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Patients' acceptance of urinary diversion. The pouch of Sisyphus

von Rundstedt, F. -C.; Roth, S.; Woodhouse, C. R. J.; Månsson, Wiking LU and Gerharz, E. W. (2012) In Urologe: Ausgabe A 51(4). p.515-521
Abstract
It is important that any patient with a urinary diversion can accept the psychological impact alongside the surgical and physical aspects. However, there are currently no validated methods or instruments available to allow direct measurement of this phenomenon in these patients. Health-related quality of life (HRQoL) is often high following different types of urinary diversion - this may suggest a high acceptance level and thus may act as a secondary end point. Such an assessment is a retrospective validation of successful patient selection, allowing us to redirect the nihilistic misinterpretation that urologists should return to offering ileal conduits as a standard. In modern urinary diversion, high patient acceptance develops from... (More)
It is important that any patient with a urinary diversion can accept the psychological impact alongside the surgical and physical aspects. However, there are currently no validated methods or instruments available to allow direct measurement of this phenomenon in these patients. Health-related quality of life (HRQoL) is often high following different types of urinary diversion - this may suggest a high acceptance level and thus may act as a secondary end point. Such an assessment is a retrospective validation of successful patient selection, allowing us to redirect the nihilistic misinterpretation that urologists should return to offering ileal conduits as a standard. In modern urinary diversion, high patient acceptance develops from comprehensive counselling providing a realistic expectation, careful patient-to-method-matching, strict adherence to surgical detail during the procedure and a meticulous lifelong follow-up. Coping strategies, disease-related social support and confidence in the success of treatment are among other factors which contribute to acceptance of urinary reconstruction as either independent or combined factors. Significant experience is required in every respect, as misjudgement and mistakes in any of these issues may be detrimental to the patients' health. It should be acknowledged that there is no 'best' urinary diversion in general terms. A reconstructive surgeon must have all techniques available and choices need to be tailored to the individual patient. (Less)
Please use this url to cite or link to this publication:
author
organization
publishing date
type
Contribution to journal
publication status
published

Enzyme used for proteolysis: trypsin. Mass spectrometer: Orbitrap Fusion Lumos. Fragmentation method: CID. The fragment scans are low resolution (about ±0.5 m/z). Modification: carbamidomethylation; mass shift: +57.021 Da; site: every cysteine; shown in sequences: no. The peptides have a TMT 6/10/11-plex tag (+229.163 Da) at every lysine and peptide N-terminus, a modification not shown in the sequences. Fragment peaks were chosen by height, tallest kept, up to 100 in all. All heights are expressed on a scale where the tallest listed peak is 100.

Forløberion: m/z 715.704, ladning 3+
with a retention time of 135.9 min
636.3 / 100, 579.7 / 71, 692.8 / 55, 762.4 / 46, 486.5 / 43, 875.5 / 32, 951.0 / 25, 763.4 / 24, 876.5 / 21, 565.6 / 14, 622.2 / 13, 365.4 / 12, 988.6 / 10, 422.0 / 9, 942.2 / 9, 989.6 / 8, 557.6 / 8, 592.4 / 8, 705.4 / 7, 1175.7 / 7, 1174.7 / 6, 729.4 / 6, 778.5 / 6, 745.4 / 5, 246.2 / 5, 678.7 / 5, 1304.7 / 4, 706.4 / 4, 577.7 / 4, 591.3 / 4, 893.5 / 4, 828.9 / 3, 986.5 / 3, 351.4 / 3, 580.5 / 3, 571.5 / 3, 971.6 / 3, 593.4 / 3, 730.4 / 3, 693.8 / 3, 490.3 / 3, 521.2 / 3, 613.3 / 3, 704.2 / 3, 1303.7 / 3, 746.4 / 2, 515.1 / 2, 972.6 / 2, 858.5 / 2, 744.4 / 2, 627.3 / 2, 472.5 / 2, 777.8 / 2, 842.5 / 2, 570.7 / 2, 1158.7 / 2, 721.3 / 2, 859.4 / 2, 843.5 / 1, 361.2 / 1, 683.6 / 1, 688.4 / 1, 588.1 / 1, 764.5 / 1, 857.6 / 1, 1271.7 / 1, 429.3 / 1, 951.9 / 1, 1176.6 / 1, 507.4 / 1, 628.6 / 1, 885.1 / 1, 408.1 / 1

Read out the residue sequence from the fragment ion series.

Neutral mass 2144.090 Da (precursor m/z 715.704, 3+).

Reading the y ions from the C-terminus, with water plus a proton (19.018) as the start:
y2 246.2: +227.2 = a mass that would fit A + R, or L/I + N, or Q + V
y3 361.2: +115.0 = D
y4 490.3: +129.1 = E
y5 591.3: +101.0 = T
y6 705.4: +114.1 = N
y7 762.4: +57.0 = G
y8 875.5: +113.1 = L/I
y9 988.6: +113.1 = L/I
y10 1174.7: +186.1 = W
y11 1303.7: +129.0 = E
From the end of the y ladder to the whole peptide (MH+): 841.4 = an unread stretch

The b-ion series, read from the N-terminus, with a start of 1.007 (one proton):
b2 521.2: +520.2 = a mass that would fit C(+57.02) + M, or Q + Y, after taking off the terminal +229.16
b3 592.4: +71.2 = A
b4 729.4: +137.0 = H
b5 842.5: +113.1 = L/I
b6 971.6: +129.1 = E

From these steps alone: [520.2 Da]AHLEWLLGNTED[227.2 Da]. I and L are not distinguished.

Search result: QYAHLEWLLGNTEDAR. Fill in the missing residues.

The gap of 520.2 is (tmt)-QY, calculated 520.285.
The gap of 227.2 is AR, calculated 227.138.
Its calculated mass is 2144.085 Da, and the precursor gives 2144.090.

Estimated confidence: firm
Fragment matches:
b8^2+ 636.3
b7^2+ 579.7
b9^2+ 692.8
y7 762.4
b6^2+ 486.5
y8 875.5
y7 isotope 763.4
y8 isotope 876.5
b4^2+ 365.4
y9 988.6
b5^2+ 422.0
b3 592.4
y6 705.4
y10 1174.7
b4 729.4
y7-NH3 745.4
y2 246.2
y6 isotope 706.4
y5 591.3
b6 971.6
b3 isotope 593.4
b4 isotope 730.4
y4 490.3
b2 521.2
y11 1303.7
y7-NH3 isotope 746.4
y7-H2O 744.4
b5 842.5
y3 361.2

subject
keywords
Acceptance, Quality of life, Urinary diversion, Ileal conduit, Neobladder
in
Urologe: Ausgabe A
volume
51
issue
4
pages
515 - 521
publisher
Springer
external identifiers
  • wos:000304113900008
  • scopus:84863785411
ISSN
0340-2592
DOI
10.1007/s00120-012-2817-6
language
German
LU publication?
yes
id
e77aa567-e8b6-4097-a992-23111deae373 (old id 2819425)
date added to LUP
2012-07-03 10:26:45
date last changed
2017-02-22 11:44:03
@article{e77aa567-e8b6-4097-a992-23111deae373,
  abstract     = {It is important that any patient with a urinary diversion can accept the psychological impact alongside the surgical and physical aspects. However, there are currently no validated methods or instruments available to allow direct measurement of this phenomenon in these patients. Health-related quality of life (HRQoL) is often high following different types of urinary diversion - this may suggest a high acceptance level and thus may act as a secondary end point. Such an assessment is a retrospective validation of successful patient selection, allowing us to redirect the nihilistic misinterpretation that urologists should return to offering ileal conduits as a standard. In modern urinary diversion, high patient acceptance develops from comprehensive counselling providing a realistic expectation, careful patient-to-method-matching, strict adherence to surgical detail during the procedure and a meticulous lifelong follow-up. Coping strategies, disease-related social support and confidence in the success of treatment are among other factors which contribute to acceptance of urinary reconstruction as either independent or combined factors. Significant experience is required in every respect, as misjudgement and mistakes in any of these issues may be detrimental to the patients' health. It should be acknowledged that there is no 'best' urinary diversion in general terms. A reconstructive surgeon must have all techniques available and choices need to be tailored to the individual patient.},
  author       = {von Rundstedt, F. -C. and Roth, S. and Woodhouse, C. R. J. and Månsson, Wiking and Gerharz, E. W.},
  issn         = {0340-2592},
  keyword      = {Acceptance,Quality of life,Urinary diversion,Ileal conduit,Neobladder},
  language     = {ger},
  number       = {4},
  pages        = {515--521},
  publisher    = {Springer},
  series       = {Urologe: Ausgabe A},
  title        = {Patients' acceptance of urinary diversion. The pouch of Sisyphus},
  url          = {http://dx.doi.org/10.1007/s00120-012-2817-6},
  volume       = {51},
  year         = {2012},
}